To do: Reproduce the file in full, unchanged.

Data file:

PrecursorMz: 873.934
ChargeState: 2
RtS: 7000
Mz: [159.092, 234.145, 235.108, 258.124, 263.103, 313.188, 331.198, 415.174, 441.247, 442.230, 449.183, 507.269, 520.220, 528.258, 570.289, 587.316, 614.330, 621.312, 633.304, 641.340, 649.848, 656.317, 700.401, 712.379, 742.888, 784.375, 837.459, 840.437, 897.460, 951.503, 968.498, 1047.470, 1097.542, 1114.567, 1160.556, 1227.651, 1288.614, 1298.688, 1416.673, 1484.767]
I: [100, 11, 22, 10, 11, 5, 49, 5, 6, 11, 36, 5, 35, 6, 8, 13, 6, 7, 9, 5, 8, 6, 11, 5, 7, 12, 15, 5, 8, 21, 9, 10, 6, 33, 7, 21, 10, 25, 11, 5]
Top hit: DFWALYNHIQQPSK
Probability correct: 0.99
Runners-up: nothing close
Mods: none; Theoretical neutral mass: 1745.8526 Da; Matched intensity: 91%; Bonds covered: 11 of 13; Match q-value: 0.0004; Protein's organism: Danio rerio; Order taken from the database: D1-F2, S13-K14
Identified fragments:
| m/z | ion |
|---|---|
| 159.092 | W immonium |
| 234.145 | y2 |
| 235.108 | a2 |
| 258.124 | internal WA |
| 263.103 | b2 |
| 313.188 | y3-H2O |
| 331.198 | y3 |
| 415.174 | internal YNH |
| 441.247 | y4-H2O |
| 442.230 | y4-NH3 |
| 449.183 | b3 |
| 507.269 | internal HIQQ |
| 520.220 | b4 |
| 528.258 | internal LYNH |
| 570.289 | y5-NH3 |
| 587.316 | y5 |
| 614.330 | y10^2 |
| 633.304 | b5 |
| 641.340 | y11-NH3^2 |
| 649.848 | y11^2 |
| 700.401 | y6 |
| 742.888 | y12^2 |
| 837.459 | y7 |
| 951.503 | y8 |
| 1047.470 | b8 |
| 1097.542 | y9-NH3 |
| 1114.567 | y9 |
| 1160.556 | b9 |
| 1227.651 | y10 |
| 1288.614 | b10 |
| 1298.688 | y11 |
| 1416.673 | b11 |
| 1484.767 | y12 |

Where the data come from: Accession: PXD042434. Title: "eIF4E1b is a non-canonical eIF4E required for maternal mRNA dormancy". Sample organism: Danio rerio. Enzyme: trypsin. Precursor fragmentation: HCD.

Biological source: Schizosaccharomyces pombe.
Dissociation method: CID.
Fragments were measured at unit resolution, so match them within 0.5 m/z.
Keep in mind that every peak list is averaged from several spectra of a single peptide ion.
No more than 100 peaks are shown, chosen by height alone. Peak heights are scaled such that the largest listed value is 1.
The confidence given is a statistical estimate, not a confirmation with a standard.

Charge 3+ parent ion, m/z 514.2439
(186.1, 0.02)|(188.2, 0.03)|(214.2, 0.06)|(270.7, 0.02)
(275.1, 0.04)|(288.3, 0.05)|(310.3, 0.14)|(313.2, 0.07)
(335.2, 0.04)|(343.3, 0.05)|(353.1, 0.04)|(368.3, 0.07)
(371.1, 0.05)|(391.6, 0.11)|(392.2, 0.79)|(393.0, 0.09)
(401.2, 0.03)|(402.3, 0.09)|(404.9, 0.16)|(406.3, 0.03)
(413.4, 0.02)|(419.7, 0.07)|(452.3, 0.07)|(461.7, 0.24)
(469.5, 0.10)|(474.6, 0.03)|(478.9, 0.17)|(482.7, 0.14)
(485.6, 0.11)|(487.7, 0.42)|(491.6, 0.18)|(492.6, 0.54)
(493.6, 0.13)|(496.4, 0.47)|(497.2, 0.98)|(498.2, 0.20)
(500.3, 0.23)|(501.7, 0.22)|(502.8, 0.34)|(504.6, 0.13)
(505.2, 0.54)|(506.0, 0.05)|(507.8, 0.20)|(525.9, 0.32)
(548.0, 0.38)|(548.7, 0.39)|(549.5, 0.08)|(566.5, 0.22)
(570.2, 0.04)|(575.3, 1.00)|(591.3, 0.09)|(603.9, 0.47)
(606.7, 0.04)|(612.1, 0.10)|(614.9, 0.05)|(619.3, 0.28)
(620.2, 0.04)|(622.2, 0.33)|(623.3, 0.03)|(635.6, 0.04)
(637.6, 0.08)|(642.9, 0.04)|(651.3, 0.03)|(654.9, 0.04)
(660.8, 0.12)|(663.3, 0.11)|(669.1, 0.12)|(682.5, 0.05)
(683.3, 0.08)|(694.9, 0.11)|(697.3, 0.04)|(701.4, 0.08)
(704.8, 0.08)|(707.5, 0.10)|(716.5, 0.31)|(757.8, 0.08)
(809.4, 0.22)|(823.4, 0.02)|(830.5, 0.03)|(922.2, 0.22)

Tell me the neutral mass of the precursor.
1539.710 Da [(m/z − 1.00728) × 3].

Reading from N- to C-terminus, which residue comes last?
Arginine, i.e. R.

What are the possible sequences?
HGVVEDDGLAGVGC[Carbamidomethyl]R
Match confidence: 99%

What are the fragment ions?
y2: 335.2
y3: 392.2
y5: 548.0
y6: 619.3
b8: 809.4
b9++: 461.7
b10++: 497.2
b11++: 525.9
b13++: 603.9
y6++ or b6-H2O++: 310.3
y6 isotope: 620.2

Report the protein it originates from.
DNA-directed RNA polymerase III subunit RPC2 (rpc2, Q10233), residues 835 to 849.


PrecursorMz: 873.934
ChargeState: 2
RtS: 7000
Mz: [159.092, 234.145, 235.108, 258.124, 263.103, 313.188, 331.198, 415.174, 441.247, 442.230, 449.183, 507.269, 520.220, 528.258, 570.289, 587.316, 614.330, 621.312, 633.304, 641.340, 649.848, 656.317, 700.401, 712.379, 742.888, 784.375, 837.459, 840.437, 897.460, 951.503, 968.498, 1047.470, 1097.542, 1114.567, 1160.556, 1227.651, 1288.614, 1298.688, 1416.673, 1484.767]
I: [100, 11, 22, 10, 11, 5, 49, 5, 6, 11, 36, 5, 35, 6, 8, 13, 6, 7, 9, 5, 8, 6, 11, 5, 7, 12, 15, 5, 8, 21, 9, 10, 6, 33, 7, 21, 10, 25, 11, 5]
Top hit: DFWALYNHIQQPSK
Probability correct: 0.99
Runners-up: nothing close
Mods: none; Theoretical neutral mass: 1745.8526 Da; Matched intensity: 91%; Bonds covered: 11 of 13; Match q-value: 0.0004; Protein's organism: Danio rerio; Order taken from the database: D1-F2, S13-K14
Identified fragments:
| m/z | ion |
|---|---|
| 159.092 | W immonium |
| 234.145 | y2 |
| 235.108 | a2 |
| 258.124 | internal WA |
| 263.103 | b2 |
| 313.188 | y3-H2O |
| 331.198 | y3 |
| 415.174 | internal YNH |
| 441.247 | y4-H2O |
| 442.230 | y4-NH3 |
| 449.183 | b3 |
| 507.269 | internal HIQQ |
| 520.220 | b4 |
| 528.258 | internal LYNH |
| 570.289 | y5-NH3 |
| 587.316 | y5 |
| 614.330 | y10^2 |
| 633.304 | b5 |
| 641.340 | y11-NH3^2 |
| 649.848 | y11^2 |
| 700.401 | y6 |
| 742.888 | y12^2 |
| 837.459 | y7 |
| 951.503 | y8 |
| 1047.470 | b8 |
| 1097.542 | y9-NH3 |
| 1114.567 | y9 |
| 1160.556 | b9 |
| 1227.651 | y10 |
| 1288.614 | b10 |
| 1298.688 | y11 |
| 1416.673 | b11 |
| 1484.767 | y12 |

Where the data come from: Accession: PXD042434. Title: "eIF4E1b is a non-canonical eIF4E required for maternal mRNA dormancy". Sample organism: Danio rerio. Enzyme: trypsin. Precursor fragmentation: HCD.

Biological source: Schizosaccharomyces pombe.
Dissociation method: CID.
Fragments were measured at unit resolution, so match them within 0.5 m/z.
Keep in mind that every peak list is averaged from several spectra of a single peptide ion.
No more than 100 peaks are shown, chosen by height alone. Peak heights are scaled such that the largest listed value is 1.
The confidence given is a statistical estimate, not a confirmation with a standard.

Charge 3+ parent ion, m/z 514.2439
(186.1, 0.02)|(188.2, 0.03)|(214.2, 0.06)|(270.7, 0.02)
(275.1, 0.04)|(288.3, 0.05)|(310.3, 0.14)|(313.2, 0.07)
(335.2, 0.04)|(343.3, 0.05)|(353.1, 0.04)|(368.3, 0.07)
(371.1, 0.05)|(391.6, 0.11)|(392.2, 0.79)|(393.0, 0.09)
(401.2, 0.03)|(402.3, 0.09)|(404.9, 0.16)|(406.3, 0.03)
(413.4, 0.02)|(419.7, 0.07)|(452.3, 0.07)|(461.7, 0.24)
(469.5, 0.10)|(474.6, 0.03)|(478.9, 0.17)|(482.7, 0.14)
(485.6, 0.11)|(487.7, 0.42)|(491.6, 0.18)|(492.6, 0.54)
(493.6, 0.13)|(496.4, 0.47)|(497.2, 0.98)|(498.2, 0.20)
(500.3, 0.23)|(501.7, 0.22)|(502.8, 0.34)|(504.6, 0.13)
(505.2, 0.54)|(506.0, 0.05)|(507.8, 0.20)|(525.9, 0.32)
(548.0, 0.38)|(548.7, 0.39)|(549.5, 0.08)|(566.5, 0.22)
(570.2, 0.04)|(575.3, 1.00)|(591.3, 0.09)|(603.9, 0.47)
(606.7, 0.04)|(612.1, 0.10)|(614.9, 0.05)|(619.3, 0.28)
(620.2, 0.04)|(622.2, 0.33)|(623.3, 0.03)|(635.6, 0.04)
(637.6, 0.08)|(642.9, 0.04)|(651.3, 0.03)|(654.9, 0.04)
(660.8, 0.12)|(663.3, 0.11)|(669.1, 0.12)|(682.5, 0.05)
(683.3, 0.08)|(694.9, 0.11)|(697.3, 0.04)|(701.4, 0.08)
(704.8, 0.08)|(707.5, 0.10)|(716.5, 0.31)|(757.8, 0.08)
(809.4, 0.22)|(823.4, 0.02)|(830.5, 0.03)|(922.2, 0.22)

Tell me the neutral mass of the precursor.
1539.710 Da [(m/z − 1.00728) × 3].

Reading from N- to C-terminus, which residue comes last?
Arginine, i.e. R.

What are the possible sequences?
HGVVEDDGLAGVGC[Carbamidomethyl]R
Match confidence: 99%

What are the fragment ions?
y2: 335.2
y3: 392.2
y5: 548.0
y6: 619.3
b8: 809.4
b9++: 461.7
b10++: 497.2
b11++: 525.9
b13++: 603.9
y6++ or b6-H2O++: 310.3
y6 isotope: 620.2

Report the protein it originates from.
DNA-directed RNA polymerase III subunit RPC2 (rpc2, Q10233), residues 835 to 849.